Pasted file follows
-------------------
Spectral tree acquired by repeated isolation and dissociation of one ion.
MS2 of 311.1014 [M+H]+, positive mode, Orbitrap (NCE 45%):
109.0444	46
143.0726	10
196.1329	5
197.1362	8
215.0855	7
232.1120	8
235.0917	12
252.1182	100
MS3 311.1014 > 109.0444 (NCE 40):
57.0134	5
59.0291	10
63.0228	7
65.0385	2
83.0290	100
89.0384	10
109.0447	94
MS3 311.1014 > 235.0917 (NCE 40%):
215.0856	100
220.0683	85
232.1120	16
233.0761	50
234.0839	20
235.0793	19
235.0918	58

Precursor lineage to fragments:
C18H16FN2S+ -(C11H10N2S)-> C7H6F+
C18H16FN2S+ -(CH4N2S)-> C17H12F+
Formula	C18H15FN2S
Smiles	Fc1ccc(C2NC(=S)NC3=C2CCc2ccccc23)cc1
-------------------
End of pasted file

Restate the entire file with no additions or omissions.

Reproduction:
Spectral tree acquired by repeated isolation and dissociation of one ion.
MS2 of 311.1014 [M+H]+, positive mode, Orbitrap (NCE 45%):
109.0444	46
143.0726	10
196.1329	5
197.1362	8
215.0855	7
232.1120	8
235.0917	12
252.1182	100
MS3 311.1014 > 109.0444 (NCE 40):
57.0134	5
59.0291	10
63.0228	7
65.0385	2
83.0290	100
89.0384	10
109.0447	94
MS3 311.1014 > 235.0917 (NCE 40%):
215.0856	100
220.0683	85
232.1120	16
233.0761	50
234.0839	20
235.0793	19
235.0918	58

Precursor lineage to fragments:
C18H16FN2S+ -(C11H10N2S)-> C7H6F+
C18H16FN2S+ -(CH4N2S)-> C17H12F+
Formula	C18H15FN2S
Smiles	Fc1ccc(C2NC(=S)NC3=C2CCc2ccccc23)cc1